Asking idiot questions – the way to God

I was at a Mass at Chalus in France today and from what I could understand with my limited French, the priest was saying that being a Christian is all about love, not about being intellectual. He was, of course, using the Gospel for today (Matt 1:25-30),where Jesus says “I bless you, Father, Lord of heaven and of earth, for hiding these things from the learned and the clever and revealing them to mere children.” The problem is that if we leave it at that, if we say that all we have to do is love one another and love God, then we actually haven’t got very far. The next question we might ask is “But how do I actually love others in real life situations?”

Indeed not just this question but any number of other questions actually follow from almost anything Jesus says; and maybe that is why he said that we should be like little children. Those of you who have had to deal with little children will know what I mean. There is a wonderful stage in their lives, before they learn to be careful and a bit more like us so-called learned grown-ups, when they ask endless questions – sometimes embarrassing ones – of their poor parents. It is clear then that to be true to Christ must mean asking lots of questions even ones that the grown-up bit of us thinks might be regarded as stupid or silly. Lots of us fail to ask questions because we fear that they might show up our ignorance ; but as St John says “Perfect love casts out fear.”(1 John 4:18). So if to be a Christian is to love, and yes it is, then to be a Christian must mean being prepared to ask questions even if they make us look silly.

Sometimes I long for people to do this. We have a Group in Eynsham that meets every Thursday evening to look at the Bible Readings for the coming Sunday. We do it by reading them aloud first and then after a few minutes of silent meditation on them, I ask each person in turn to share something from the Bible passages that means something to them. Some people pick just one word or phrase and leave it at that. Others will try to identify a theme that can be found in all the readings. But we have one lady, thank goodness, who almost always asks a question. I am so pleased when we reach her, not least because it is often a question others would have liked to ask, but did not want to in case they looked silly.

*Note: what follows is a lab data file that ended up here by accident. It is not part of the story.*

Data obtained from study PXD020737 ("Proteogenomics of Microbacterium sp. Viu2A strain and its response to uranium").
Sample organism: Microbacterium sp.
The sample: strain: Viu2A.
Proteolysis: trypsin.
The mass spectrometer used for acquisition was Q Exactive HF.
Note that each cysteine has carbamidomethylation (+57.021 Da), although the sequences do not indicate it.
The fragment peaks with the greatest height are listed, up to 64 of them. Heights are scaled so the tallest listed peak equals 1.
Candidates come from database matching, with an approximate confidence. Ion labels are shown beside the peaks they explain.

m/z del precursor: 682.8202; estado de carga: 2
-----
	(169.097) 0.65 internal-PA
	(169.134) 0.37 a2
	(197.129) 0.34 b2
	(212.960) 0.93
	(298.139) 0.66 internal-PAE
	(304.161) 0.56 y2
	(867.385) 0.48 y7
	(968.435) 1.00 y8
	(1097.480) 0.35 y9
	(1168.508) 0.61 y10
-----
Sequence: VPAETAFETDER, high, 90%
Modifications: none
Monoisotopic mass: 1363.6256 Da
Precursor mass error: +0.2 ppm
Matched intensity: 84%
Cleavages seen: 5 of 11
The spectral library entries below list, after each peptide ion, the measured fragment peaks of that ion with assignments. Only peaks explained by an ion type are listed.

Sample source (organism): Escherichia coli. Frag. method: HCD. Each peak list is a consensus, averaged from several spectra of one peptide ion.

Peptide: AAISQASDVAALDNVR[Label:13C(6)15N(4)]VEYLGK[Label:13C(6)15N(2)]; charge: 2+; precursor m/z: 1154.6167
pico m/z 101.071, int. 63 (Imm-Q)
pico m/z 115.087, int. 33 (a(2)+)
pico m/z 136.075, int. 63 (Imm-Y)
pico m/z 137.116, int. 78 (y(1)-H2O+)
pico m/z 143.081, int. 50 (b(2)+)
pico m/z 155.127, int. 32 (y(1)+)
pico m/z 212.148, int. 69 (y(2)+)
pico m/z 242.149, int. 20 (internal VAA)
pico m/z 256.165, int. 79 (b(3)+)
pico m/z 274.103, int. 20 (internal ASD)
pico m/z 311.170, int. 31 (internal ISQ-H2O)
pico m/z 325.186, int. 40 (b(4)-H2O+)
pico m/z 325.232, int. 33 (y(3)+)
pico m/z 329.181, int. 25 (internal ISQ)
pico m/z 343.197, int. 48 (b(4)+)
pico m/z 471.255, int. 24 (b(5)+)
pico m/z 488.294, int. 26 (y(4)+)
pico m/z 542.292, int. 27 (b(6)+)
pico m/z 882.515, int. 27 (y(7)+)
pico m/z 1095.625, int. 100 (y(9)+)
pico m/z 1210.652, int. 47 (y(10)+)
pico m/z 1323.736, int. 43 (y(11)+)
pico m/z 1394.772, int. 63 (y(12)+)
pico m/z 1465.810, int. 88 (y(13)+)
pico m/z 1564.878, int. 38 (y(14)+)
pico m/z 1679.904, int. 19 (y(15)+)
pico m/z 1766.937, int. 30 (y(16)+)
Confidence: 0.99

Priests have the same problem. Many do not like to be asked questions in case they do not know the answer. I have heard how some people have been told off for asking questions after Mass on Sunday. How sad that is. Unless we become as little children we cannot enter the kingdom of heaven, and that definitely includes priests! I still wish more people would ask me questions, and that includes those questions to which I haven’t got an answer. Surely it is good for people to hear the priest say “I am sorry, but I will have to go away and think or pray about that.” How sad if people get the idea that the faith is like a series of questions that every priest has the answers too, rather than a pilgrimage, and adventure into God, where there is always something more for everyone to learn.

One of the reasons I like using the Internet for my Homilies and Facebook is because people seem less scared of asking questions online than face to face. Either way, let’s encourage one another to be more childlike in our faith – to ask and ask away on any number of topics, and never be entirely convinced by the answers.

“The learned and clever” condemned in the Gospel today are therefore not those who use their minds to explore the faith as well as their hearts to love God. No, the learned and clever are those who think they know all the answers and are indignant if anyone trips them up.

To be humble is therefore not to be mealy-mouthed and subservient. True humility, the humility that Jesus recommends, is surely something very different. Look at him challenging all sorts of people in positions of power and influence. He is loved by ordinary people precisely because he asks the questions that others are too frightened to ask, and then tells simple stories which, instead of giving direct answers, make people ponder on the mystery that is God. That must surely be the way to go for those of us who wish to call ourselves the children of God.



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